The monsoon rain is coming and so is the Thai New Year. How will it be different this year?
The rising temperatures in Thailand – exceeding 40 degrees in the northern regions – with the hint of thunderstorms in the air can mean only thing. The Thai New Year is approaching – it will occur on the weekend of 12th-13th April this year. The New Year occurs when the monsoon rains are due to start and are marked by the water-sprinkling festival known as Songkran.
Traditionally, Songkran was marked by people throwing water over each other to celebrate the arrival of the rains which would flood the paddy fields and help the rice to grow. Every year, an orgy of water-blasting equipment is used to drench passers-by in acts of more or less wanton violence. People particularly like to drench young women to set up impromptu wet t-shirt auditions. Many consider it appropriate to grope the women as well as cover them with water. Others, perhaps the same people, also think it fun to mix white powders in the water which is difficult and irritating to remove afterwards. Every year, there are stories of some people mixing acid with the water and unfortunate victims being taken to hospital with burns.
According to the government, this is all very un-Thai in nature and wholly abhorrent to Thai women in particular. This seems not quite to be true since there are many thousands of such women who enjoy the shenanigans every year, being pleased to become outraged (not in the case of more serious assaults, obviously) by improper suggestions. Still, the government will again attempt to stamp this out. This year, the campaign is to be led by the a group of young women known as the Girly Berry Band, who purvey some kind of modern pop music which I have never heard but no doubt they are very musical and talented. The women are known for their stage costumers, which feature the dreaded “spaghetti strap” tops and display of midriffs and other areas. Band management has found it necessary to announce that the women only wear these clothes on stage and off stage they are always very modestly dressed and indeed behaved. Well, they will have the chance to prove it by dressing in Thai silk costumers and being televised sprinkling water decorously over each other and respected guests in what is being described as the “authentic Thai” way.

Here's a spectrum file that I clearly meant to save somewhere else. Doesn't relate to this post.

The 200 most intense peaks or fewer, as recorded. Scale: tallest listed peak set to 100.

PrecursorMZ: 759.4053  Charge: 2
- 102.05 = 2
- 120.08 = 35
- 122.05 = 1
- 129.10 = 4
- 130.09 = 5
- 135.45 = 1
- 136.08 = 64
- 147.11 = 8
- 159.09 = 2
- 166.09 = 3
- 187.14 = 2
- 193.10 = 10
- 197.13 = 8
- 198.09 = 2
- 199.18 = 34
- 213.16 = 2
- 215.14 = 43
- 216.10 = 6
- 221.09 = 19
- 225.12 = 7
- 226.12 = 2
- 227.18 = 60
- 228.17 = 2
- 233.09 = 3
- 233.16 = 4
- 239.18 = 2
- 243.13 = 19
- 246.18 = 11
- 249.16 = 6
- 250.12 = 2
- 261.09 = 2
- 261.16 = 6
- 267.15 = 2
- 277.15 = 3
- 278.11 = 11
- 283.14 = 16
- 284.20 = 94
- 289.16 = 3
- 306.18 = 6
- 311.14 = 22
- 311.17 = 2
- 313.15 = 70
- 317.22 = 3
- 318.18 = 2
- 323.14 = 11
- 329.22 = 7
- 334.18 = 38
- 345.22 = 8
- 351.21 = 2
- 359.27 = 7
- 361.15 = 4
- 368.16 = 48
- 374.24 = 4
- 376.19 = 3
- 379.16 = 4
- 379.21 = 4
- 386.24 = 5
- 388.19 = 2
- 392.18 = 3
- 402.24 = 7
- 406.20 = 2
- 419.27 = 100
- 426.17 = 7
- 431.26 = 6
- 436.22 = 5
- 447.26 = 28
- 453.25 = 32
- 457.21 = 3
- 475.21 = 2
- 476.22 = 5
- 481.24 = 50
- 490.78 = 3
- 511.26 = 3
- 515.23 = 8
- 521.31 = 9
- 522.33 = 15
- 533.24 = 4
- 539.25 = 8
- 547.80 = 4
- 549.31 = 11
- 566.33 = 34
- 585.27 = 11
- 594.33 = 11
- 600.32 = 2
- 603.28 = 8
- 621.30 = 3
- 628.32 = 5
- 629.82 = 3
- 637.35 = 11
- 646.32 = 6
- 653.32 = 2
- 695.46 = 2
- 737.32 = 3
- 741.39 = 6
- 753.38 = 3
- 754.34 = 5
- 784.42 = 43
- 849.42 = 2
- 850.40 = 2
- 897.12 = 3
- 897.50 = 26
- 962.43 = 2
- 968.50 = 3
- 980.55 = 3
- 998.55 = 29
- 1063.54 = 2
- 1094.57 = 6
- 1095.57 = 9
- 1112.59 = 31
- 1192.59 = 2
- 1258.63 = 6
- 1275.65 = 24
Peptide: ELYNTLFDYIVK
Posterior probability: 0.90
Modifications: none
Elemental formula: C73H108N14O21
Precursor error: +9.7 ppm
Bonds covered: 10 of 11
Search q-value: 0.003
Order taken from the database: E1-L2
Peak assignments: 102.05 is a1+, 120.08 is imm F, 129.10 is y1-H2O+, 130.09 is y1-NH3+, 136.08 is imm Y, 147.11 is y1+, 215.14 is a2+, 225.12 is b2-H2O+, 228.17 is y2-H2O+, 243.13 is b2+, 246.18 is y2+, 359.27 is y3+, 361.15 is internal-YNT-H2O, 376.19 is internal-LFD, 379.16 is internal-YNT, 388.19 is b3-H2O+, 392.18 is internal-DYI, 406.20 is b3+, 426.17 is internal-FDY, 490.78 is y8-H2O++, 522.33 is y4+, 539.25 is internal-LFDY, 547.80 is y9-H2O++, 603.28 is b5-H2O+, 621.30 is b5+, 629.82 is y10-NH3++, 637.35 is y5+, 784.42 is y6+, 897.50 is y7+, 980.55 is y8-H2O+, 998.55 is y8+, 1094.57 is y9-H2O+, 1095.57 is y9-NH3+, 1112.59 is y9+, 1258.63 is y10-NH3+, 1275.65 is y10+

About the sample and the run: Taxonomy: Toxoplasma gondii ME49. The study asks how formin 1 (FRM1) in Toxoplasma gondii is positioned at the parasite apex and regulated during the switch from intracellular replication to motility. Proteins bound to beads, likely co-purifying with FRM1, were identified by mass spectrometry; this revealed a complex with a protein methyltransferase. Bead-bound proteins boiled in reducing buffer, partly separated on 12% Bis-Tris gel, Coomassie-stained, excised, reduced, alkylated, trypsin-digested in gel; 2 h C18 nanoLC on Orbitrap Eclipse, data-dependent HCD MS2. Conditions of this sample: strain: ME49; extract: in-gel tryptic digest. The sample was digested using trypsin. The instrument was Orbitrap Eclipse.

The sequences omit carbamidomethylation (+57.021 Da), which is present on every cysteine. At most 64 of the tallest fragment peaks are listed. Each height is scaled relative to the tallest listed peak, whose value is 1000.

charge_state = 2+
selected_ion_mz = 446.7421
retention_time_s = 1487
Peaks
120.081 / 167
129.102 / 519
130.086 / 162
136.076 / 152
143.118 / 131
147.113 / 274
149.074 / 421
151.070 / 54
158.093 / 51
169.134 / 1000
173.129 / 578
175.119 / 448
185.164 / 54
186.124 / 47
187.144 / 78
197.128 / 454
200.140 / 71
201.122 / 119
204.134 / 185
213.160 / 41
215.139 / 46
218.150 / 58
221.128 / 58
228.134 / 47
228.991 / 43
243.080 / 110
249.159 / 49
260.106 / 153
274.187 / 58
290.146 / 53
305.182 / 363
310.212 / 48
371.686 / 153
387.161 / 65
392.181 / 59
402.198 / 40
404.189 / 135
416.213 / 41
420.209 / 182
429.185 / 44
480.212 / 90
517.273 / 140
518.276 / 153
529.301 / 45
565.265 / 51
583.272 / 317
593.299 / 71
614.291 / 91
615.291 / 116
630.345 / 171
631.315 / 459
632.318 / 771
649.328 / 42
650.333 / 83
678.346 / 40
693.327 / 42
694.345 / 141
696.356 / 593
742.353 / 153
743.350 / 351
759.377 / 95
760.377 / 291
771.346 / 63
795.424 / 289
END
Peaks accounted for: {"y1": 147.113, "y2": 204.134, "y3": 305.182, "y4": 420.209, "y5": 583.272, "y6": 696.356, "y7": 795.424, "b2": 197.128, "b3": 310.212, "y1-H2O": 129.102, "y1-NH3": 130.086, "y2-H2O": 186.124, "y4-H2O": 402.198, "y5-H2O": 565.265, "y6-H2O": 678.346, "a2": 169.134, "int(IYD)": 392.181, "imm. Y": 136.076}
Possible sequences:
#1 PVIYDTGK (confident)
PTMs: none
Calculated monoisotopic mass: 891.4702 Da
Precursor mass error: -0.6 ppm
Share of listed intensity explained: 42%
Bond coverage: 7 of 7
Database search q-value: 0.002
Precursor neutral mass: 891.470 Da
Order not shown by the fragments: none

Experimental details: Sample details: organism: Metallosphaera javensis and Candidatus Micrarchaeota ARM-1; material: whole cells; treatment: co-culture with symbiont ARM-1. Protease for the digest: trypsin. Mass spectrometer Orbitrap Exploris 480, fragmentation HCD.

There has always been a strand of xenophobia in Thailand’s response to the rest of the world, especially the western world. This is not unique to Thailand, of course, and considering the way that the western world has treated the rest of the world a stance of acute suspicion makes a lot of sense. However, this can become foolish. Recently, a government minister, responding to complaints of bedbugs on trains, pointed out that they must have been introduced by foreigner backpackers, since they never wash and Thai people do not suffer from bedbugs.
Most of the time, this kind of thing is just amusing knockabout stuff and need not be taken seriously. Yet there are times when the willing spreading of lies about foreigners in support of maintaining spurious “traditional” values can be sinister.